The last major challenge to be aware of is the separation of components within WordPress. The divided structure of plugins, themes, and core can be a great tool for planning and hierarchy, but introduces additional third-party software.
Plugins and themes that are being used, but have not been created in-house, should receive an extra level of care. Take the time to do a proper discovery of these components to deal with possible complications.
Risks are a level beyond challenges, typically indicating issues that could be catastrophic to a project or whose solutions rest outside of development itself. Take a look at the two biggest that I’ve run into:
With code coming from multiple sources, it’s inevitable that sometimes a bug or exploit will come to light that might leave your project vulnerable. While these issues are typically fixed within days of exposure, the time in-between can be especially hazardous.
Because of the large number of sites using WordPress, exploits become well known quickly and can potentially be utilized en masse. Making sure that your project uses a variety of security measures can help to reduce the risk during those couple of days, but sometimes the only solution is to wait for a patch.
Plugins are one of the most important features for many WordPress users. On the development side, however, plugins introduce unknown elements. Since they can be upgraded separately from the rest of the system (and potentially by your client), utilizing plugins as a key component in your project could be problematic later on.
Additionally, plugins need to be properly vetted before inclusion, otherwise you risk the potential of including dangerous code within your project.
WordPress may have its own risks and challenges, but it has plenty of benefits as well. After all, it’s the most popular CMS on the web for a reason. Here are the pros to the cons above:
We talked about the downsides of an open-source base, but there are many upsides as well. Using WordPress is free, and it boasts a wide range of documentation as well as extensive tutorials around the internet. This means that developers can quickly get up to speed on your project, and expanding your team’s knowledge during a project isn’t as arduous a task.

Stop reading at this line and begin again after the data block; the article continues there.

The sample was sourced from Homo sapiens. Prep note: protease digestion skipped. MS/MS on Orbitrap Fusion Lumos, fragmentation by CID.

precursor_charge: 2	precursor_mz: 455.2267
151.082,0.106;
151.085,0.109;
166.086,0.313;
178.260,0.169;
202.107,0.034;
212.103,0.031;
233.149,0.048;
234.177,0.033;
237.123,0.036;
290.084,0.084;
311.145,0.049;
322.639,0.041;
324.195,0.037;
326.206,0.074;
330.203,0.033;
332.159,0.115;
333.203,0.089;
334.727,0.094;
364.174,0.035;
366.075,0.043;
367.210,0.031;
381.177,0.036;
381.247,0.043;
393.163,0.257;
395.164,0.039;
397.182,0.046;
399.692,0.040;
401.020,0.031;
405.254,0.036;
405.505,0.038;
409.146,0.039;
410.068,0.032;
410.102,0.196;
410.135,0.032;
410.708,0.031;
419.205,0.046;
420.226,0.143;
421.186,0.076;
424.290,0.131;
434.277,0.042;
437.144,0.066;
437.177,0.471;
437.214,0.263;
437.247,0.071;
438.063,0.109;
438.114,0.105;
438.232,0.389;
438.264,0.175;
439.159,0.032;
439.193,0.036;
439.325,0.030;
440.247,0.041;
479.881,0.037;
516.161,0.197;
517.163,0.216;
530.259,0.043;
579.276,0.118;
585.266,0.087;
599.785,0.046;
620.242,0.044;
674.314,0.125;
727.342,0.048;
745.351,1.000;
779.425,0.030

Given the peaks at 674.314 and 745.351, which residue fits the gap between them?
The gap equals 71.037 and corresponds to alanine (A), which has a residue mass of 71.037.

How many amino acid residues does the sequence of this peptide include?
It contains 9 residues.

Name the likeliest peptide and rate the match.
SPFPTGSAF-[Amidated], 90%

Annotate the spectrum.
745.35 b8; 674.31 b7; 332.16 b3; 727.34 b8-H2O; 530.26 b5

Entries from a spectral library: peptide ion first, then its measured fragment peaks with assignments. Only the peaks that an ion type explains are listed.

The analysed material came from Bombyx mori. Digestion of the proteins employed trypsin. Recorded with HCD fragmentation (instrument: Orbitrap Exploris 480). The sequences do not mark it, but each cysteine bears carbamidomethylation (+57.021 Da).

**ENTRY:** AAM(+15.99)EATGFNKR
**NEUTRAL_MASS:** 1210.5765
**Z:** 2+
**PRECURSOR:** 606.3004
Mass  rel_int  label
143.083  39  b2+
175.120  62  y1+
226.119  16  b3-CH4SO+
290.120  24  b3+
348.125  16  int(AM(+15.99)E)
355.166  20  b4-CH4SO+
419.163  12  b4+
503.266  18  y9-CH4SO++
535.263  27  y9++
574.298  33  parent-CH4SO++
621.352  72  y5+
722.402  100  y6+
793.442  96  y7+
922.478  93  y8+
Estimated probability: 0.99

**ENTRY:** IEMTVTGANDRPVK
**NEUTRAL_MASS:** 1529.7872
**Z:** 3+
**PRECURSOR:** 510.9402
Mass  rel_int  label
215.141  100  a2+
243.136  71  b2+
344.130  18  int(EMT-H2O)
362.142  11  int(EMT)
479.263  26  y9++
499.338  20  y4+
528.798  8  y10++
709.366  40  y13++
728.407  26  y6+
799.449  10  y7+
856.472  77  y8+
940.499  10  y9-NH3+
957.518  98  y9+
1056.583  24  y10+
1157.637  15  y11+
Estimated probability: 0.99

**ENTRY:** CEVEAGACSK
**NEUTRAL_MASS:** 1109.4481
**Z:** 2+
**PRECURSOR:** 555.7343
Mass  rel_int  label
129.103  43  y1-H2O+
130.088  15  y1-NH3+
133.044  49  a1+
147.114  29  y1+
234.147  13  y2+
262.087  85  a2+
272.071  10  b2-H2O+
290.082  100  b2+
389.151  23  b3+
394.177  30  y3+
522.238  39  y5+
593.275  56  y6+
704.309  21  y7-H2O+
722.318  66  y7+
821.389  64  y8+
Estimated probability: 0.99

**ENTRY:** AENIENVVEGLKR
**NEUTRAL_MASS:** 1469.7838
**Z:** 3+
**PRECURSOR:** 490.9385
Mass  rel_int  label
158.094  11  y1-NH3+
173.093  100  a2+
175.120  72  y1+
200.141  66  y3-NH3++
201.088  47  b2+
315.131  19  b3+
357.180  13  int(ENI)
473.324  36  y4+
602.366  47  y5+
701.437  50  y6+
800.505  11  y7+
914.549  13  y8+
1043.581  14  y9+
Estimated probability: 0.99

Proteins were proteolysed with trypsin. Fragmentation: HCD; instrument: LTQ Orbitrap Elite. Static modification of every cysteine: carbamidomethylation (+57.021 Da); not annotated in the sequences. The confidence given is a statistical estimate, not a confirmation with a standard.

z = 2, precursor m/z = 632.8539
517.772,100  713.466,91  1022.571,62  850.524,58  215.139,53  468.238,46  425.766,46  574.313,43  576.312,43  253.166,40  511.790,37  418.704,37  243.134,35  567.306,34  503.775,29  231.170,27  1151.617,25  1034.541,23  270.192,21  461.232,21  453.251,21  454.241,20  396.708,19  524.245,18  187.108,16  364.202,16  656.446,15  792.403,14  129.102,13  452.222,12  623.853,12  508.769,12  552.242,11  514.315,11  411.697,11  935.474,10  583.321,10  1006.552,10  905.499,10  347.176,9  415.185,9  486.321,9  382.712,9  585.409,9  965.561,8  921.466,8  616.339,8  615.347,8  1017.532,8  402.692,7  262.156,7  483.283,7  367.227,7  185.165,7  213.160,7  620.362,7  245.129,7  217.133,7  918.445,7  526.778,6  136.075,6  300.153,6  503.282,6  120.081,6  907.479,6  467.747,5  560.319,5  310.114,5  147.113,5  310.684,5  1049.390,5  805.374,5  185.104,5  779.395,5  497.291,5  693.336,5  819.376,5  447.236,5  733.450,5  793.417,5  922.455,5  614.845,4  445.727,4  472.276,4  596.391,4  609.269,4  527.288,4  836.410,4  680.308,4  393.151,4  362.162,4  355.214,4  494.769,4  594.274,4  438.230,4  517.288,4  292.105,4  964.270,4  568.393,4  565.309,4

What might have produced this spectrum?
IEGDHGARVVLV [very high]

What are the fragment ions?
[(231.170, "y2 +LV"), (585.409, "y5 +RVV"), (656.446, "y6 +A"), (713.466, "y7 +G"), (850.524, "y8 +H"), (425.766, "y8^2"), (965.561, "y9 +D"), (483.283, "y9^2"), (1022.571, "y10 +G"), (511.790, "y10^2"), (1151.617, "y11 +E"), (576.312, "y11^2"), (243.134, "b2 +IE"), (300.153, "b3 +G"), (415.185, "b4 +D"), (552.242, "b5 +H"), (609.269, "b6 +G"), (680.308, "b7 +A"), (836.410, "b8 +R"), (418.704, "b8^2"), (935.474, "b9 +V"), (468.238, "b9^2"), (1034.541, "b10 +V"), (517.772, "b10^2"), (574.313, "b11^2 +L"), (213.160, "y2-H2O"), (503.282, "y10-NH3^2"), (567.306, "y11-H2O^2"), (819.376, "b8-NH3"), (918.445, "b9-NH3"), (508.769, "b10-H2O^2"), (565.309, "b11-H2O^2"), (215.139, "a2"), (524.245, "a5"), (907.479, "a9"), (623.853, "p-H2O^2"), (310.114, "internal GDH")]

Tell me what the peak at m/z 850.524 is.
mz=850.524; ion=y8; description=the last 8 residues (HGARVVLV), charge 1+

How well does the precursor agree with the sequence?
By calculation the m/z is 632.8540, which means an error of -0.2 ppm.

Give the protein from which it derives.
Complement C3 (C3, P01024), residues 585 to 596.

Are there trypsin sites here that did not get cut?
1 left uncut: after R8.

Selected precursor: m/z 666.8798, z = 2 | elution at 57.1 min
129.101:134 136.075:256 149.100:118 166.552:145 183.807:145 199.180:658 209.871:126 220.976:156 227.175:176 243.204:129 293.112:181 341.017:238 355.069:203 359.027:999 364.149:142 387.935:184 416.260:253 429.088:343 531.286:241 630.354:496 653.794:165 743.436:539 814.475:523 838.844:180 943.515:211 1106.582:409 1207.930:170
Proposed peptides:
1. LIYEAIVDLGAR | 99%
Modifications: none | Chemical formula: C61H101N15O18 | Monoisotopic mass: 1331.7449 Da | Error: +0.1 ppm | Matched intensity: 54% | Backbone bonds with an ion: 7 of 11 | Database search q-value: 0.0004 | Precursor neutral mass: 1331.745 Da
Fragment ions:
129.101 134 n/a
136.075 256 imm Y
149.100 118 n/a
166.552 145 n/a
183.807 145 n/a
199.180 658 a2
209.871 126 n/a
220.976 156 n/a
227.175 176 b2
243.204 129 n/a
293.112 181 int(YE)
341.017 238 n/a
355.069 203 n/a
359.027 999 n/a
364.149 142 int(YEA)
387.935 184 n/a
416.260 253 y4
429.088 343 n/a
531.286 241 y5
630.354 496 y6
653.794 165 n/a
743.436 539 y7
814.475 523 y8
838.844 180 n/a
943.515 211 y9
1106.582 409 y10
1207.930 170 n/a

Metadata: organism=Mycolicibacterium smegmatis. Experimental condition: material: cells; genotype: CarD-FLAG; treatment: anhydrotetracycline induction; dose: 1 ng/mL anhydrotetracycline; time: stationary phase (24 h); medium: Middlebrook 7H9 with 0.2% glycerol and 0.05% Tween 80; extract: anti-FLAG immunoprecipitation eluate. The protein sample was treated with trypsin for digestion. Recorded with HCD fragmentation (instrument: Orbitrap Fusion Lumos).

The other major benefit of the open-source base is the multitudes of people that work together to make it happen. A team of a handful of individuals could make something similar, but it’s unlikely to happen at the same pace and quality as WordPress.
Having many varied developers contributing to the code, paired with structured reviews, means that your projects are built on a solid, quality source. Having a large number of contributors also speeds along production, allowing features to be added quickly and patches to be issued in limited timeframes.
WordPress boasts an extensive array of plugins, themes, and code snippets that can help streamline the production process. By utilizing these third-party solutions, you can quickly prototype—and even implement—entirely finished components into your project, offering additional features and efficiency.
Even if a plugin doesn’t quite do what you want, the most popular ones adhere to WordPress coding standards, making them easily adaptable to your needs.
A predefined and well-structured hierarchy and template system can help projects start off in an organized way. Instead of spending time deciding on engineering structures, WordPress allows efficient work within a well-established system. In addition, it’s suitable for most project management systems and allows for multiple pieces of the project to be developed simultaneously.
This compartmentalized design also makes it easy to determine where issues originate, and to maintain code throughout a project’s iterations.
Taking a Content Management System like WordPress and breaking it down into how managers and developers perceive it can streamline communication overall. Integrating these perspectives in your project management style should alleviate some anxiety with your developers. It gives them the benefit of the doubt, while adding some much-needed understanding to the team.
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Did I miss any key parts of WordPress that project managers should be aware of? Let me know in the comments!